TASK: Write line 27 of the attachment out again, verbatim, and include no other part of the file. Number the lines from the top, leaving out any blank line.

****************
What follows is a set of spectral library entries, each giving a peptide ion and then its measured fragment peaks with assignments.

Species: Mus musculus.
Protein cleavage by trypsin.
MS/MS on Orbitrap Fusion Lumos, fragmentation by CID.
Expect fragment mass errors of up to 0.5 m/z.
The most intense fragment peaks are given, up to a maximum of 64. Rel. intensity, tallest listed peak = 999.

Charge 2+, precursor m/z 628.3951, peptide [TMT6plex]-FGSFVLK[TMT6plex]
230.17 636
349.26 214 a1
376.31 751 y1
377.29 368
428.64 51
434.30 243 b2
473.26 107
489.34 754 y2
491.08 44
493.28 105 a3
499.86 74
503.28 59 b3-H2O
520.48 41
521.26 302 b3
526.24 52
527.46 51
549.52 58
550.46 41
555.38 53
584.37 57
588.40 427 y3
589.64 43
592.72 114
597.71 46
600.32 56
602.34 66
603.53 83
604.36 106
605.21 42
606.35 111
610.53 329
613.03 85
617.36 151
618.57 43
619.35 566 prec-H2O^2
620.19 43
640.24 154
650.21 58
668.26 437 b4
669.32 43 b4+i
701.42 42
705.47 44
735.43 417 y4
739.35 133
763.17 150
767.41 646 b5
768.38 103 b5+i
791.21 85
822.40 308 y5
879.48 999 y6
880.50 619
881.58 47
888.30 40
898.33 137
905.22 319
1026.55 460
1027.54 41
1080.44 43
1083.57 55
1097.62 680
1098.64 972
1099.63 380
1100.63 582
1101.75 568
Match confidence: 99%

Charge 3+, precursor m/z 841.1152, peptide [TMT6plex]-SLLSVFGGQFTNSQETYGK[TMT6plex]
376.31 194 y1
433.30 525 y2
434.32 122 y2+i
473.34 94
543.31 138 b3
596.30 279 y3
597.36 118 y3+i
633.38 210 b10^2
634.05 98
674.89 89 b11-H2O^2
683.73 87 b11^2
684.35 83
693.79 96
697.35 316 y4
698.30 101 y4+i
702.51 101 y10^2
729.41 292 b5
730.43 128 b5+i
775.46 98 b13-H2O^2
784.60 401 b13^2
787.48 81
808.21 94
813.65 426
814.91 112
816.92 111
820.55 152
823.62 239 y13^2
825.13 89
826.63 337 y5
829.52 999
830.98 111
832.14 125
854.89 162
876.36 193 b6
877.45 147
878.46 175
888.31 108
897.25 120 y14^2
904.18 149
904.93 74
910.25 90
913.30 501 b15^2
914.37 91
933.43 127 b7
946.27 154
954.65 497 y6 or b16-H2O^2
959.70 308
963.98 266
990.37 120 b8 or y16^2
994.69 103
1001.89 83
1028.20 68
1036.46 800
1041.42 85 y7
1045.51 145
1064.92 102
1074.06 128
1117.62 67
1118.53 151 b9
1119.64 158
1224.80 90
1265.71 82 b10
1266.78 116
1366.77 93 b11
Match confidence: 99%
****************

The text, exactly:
584.37 57